The shadow side of the widespread and deep connection Steelers fans have with their team is the great potential for some to experience deep levels of betrayal and disappointment when the franchise experiences the natural ups and downs inherent in professional football.

Steelers fans are among the most passionate in football. At its best this translates into those who are deeply loyal, knowledgeable followers of the team and the sport. But sometimes passion just intensifies and reinforces ignorance and generally amplifies all of the negative emotions and shortcomings that people bring to an experience.

There have been stories of how the Steelers ascended at just the time that western Pennsylvania entered into economic and spiritual crisis with the collapse of much of its industrial base. There have been many personal testimonies of how the Steelers served to ‘save’ the self-esteem of the region and its residents. This is both inspiring and also problematic.

Do I really have to go into detail concerning the dangers of one’s self esteem being held hostage to the outcome of a football game or season?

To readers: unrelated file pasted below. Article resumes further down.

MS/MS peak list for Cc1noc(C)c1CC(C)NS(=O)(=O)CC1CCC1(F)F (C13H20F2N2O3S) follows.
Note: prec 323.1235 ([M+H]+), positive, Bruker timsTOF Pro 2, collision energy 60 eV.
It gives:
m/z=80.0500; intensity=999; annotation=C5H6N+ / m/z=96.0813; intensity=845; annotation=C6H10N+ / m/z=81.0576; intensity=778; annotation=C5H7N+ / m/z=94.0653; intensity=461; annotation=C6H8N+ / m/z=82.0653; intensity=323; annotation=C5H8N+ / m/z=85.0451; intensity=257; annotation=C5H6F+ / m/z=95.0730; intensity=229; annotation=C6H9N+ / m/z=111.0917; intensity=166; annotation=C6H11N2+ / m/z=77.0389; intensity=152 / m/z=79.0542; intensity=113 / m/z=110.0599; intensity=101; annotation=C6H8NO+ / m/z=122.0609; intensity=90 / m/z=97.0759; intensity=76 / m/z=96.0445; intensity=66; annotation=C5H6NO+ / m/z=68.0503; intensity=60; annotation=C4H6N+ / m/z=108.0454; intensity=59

Obviously this doesn’t apply to all fans, hopefully not anywhere near to most. There is also another segment of the fan base whose attraction is connected in no way to the Pittsburgh area or its fortunes, but certain psychic investments in the team are similar.

Their successes over the past fifty years, and particularly in the seventies, elevated the Steelers to iconic status. Thus they have attracted more than their share of fans who are attracted to winners. In this sense Pittsburgh has become, in the reckoning of some, in the running to be the Yankees or Lakers of football.

What is common with these two fan groups is how essential winning is to the covenant they have with the team. It is fair to say that losing is not just an undesirable outcome, but betrays an unspoken promise, and worst of all may actually diminish the self-worth of the fan.

Somebody has to pay for that.

Worsening the situation are expectations which are often too extravagant for the realities of the National Football League.

Let us say that you are a passionate, but relatively inattentive follower of Major League Baseball and the Pittsburgh Pirates. You notice that outfielder Andrew McCutchen has a career batting average of just under .300. You conclude that a good player should be able to at least bat in the .400 to .500 range, and that McCutchen needs to go.

Any true baseball fan  sees the problem here.

When I was growing up in Pittsburgh, Westinghouse High’s football team was so dominant that they had only lost five league games in a quarter of a century. College teams such as Alabama, Ohio State, Texas, Oklahoma, USC and others often ruled their conferences for decades. Similar feats were accomplished by teams in MLB, the NBA and the NHL.